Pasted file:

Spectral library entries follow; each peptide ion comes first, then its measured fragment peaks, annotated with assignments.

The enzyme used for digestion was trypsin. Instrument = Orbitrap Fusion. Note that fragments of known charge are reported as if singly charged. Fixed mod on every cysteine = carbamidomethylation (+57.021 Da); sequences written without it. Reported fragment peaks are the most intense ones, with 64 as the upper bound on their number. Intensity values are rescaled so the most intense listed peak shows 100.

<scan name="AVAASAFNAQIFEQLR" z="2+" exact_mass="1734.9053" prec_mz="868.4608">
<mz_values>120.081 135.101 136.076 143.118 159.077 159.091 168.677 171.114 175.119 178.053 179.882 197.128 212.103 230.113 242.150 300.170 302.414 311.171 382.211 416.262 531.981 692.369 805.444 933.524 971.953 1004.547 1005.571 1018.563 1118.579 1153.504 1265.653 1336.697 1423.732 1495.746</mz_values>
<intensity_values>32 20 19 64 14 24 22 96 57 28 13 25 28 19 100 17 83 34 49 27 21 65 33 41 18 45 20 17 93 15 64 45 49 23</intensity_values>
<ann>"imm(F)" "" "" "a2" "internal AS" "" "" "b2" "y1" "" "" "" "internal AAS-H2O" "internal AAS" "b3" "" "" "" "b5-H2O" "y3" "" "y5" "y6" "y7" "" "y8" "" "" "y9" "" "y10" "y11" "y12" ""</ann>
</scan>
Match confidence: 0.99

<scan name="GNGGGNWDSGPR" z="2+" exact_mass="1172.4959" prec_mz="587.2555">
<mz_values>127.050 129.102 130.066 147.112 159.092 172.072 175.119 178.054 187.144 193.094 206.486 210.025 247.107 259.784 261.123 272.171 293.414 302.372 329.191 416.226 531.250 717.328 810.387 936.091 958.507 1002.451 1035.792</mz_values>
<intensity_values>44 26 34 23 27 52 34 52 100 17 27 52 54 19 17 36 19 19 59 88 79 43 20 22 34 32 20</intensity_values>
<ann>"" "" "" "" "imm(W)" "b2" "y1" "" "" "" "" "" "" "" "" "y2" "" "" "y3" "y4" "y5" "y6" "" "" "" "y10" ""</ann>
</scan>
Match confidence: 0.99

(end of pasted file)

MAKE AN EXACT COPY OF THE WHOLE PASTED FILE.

Spectral library entries follow; each peptide ion comes first, then its measured fragment peaks, annotated with assignments.

The enzyme used for digestion was trypsin. Instrument = Orbitrap Fusion. Note that fragments of known charge are reported as if singly charged. Fixed mod on every cysteine = carbamidomethylation (+57.021 Da); sequences written without it. Reported fragment peaks are the most intense ones, with 64 as the upper bound on their number. Intensity values are rescaled so the most intense listed peak shows 100.

<scan name="AVAASAFNAQIFEQLR" z="2+" exact_mass="1734.9053" prec_mz="868.4608">
<mz_values>120.081 135.101 136.076 143.118 159.077 159.091 168.677 171.114 175.119 178.053 179.882 197.128 212.103 230.113 242.150 300.170 302.414 311.171 382.211 416.262 531.981 692.369 805.444 933.524 971.953 1004.547 1005.571 1018.563 1118.579 1153.504 1265.653 1336.697 1423.732 1495.746</mz_values>
<intensity_values>32 20 19 64 14 24 22 96 57 28 13 25 28 19 100 17 83 34 49 27 21 65 33 41 18 45 20 17 93 15 64 45 49 23</intensity_values>
<ann>"imm(F)" "" "" "a2" "internal AS" "" "" "b2" "y1" "" "" "" "internal AAS-H2O" "internal AAS" "b3" "" "" "" "b5-H2O" "y3" "" "y5" "y6" "y7" "" "y8" "" "" "y9" "" "y10" "y11" "y12" ""</ann>
</scan>
Match confidence: 0.99

<scan name="GNGGGNWDSGPR" z="2+" exact_mass="1172.4959" prec_mz="587.2555">
<mz_values>127.050 129.102 130.066 147.112 159.092 172.072 175.119 178.054 187.144 193.094 206.486 210.025 247.107 259.784 261.123 272.171 293.414 302.372 329.191 416.226 531.250 717.328 810.387 936.091 958.507 1002.451 1035.792</mz_values>
<intensity_values>44 26 34 23 27 52 34 52 100 17 27 52 54 19 17 36 19 19 59 88 79 43 20 22 34 32 20</intensity_values>
<ann>"" "" "" "" "imm(W)" "b2" "y1" "" "" "" "" "" "" "" "" "y2" "" "" "y3" "y4" "y5" "y6" "" "" "" "y10" ""</ann>
</scan>
Match confidence: 0.99